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    I'm on the fence when I'm going to replace struts and shocks on our '04 Prius at 160k miles, but one thing I have decided: I'll take the unit out, and bring it to a shop and let them deal with the springs.
     
  12. Takeshi_Ito

    Takeshi_Ito New Member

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    A wise decision. Taking out those springs is a pain.
     
  13. r619

    r619 Junior Member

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    Where did you change Transaxle fluid for $45. I am in Atlanta, and would need to change it too. Thanks
     
  14. Mendel Leisk

    Mendel Leisk Senior Member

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    Maybe $45 plus the fluid?
     
  15. SageBrush

    SageBrush Senior Member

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    That was my thought too, since at least in the US the fluid costs close to $45 retail at the dealership. I did find the fluid cheaper online, but only as a generic OEM, and in carton (2 exchanges worth) volume.
     
  16. surfenski

    surfenski Junior Member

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    I have had several service appointments where valve clearance or something like that was recommended due age and mileage of the vehicle (2004 @ 125K miles). Never had this recommended on my other Toyota vehicles. Its not cheap. Is it necessary? If so, how frequently?
    Thanks.
     
  17. Patrick Wong

    Patrick Wong DIY Enthusiast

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    You should listen to the valve noise at 30K mile intervals. That is an easy thing to do.

    If unusual, then the valve clearance should be checked. You are right that this is a costly procedure because the engine valve cover has to be removed and the camshafts have to be removed if any valves actually have to be adjusted. So expect that the charge will be $500 or more.

    If the valve clearance is ignored, there is a risk that if the valve clearance is too small, an exhaust valve will burn. If the valve clearance is excessive, engine power is reduced.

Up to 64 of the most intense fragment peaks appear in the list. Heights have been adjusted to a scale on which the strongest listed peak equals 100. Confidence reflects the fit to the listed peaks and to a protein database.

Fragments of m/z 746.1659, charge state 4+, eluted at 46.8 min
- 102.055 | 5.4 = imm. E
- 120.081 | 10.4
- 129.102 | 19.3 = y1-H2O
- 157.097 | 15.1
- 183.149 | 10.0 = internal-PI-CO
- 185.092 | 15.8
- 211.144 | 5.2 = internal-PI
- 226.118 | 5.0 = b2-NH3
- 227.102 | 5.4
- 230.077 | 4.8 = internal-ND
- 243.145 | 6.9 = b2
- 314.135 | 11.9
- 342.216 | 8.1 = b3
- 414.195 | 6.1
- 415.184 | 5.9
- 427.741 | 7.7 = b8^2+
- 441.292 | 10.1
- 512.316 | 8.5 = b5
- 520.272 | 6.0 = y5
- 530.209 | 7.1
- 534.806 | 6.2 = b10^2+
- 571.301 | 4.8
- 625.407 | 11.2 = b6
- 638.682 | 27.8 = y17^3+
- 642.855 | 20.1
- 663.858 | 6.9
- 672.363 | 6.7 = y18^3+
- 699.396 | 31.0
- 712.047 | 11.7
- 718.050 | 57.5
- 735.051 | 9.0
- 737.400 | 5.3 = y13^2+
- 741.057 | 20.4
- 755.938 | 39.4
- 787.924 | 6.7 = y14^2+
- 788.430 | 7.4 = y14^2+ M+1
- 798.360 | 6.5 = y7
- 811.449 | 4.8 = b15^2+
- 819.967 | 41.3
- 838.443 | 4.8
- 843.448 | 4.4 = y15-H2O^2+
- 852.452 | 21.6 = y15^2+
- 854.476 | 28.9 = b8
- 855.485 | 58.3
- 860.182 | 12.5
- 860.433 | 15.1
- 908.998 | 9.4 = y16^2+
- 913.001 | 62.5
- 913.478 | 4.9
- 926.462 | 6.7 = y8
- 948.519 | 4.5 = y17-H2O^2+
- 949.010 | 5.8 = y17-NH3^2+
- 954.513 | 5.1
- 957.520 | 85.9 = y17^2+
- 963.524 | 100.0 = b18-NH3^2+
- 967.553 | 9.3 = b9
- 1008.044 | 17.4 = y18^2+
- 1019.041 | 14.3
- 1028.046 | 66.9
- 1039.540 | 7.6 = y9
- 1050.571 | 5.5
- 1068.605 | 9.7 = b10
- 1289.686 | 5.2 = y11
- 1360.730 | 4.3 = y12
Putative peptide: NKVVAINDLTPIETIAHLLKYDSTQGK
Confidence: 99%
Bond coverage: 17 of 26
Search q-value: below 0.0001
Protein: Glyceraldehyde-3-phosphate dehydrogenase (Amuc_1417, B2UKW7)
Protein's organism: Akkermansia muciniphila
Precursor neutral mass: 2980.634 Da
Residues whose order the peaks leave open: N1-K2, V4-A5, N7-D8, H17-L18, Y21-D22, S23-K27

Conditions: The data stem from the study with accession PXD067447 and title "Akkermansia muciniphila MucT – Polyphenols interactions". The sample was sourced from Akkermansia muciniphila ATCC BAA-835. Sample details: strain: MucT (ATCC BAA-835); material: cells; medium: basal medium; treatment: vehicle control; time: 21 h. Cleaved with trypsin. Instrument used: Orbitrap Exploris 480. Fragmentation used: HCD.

However I think that risk is relatively minor compared to the other issues that might happen to your Prius.
     
  18. RobH

    RobH Senior Member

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    My impression is that wear only increases the valve clearance. Too much clearance may be noisy, and even reduce performance. But $500 worth of problem?

    If you're really worried, how about having the clearance measured? As long as nothing is too tight, I'd just live with the noise/performance.
     
  19. GregAZ

    GregAZ Junior Member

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    Just discovered this thread - you guys are awesome!!! I am about to perform 180kMi service and trying to decide what to do. Before I found this thread, I started a separate one. Any input is much appreciated!

    Here is the thread: 2005 Prius 180kMi Service Recommendations? | PriusChat
     
  20. GasSippr

    GasSippr Junior Member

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    So I have two questions:
    1) My Toyota dealer quoted me $390 for all of the above except #5, #7, and #8. Is this a good deal? If not, could a "regular" mechanic do this (someone who doesn't do much work on hybrid cars). Spark plugs would be an additional $100.

    2) Toyota dealer said they didn't do #5 or #7 typically unless their was a "problem." Should I have them or other mechanic do it anyway?

    They said the job would take 5 hours and I could use a loaner car for free.

    Thanks!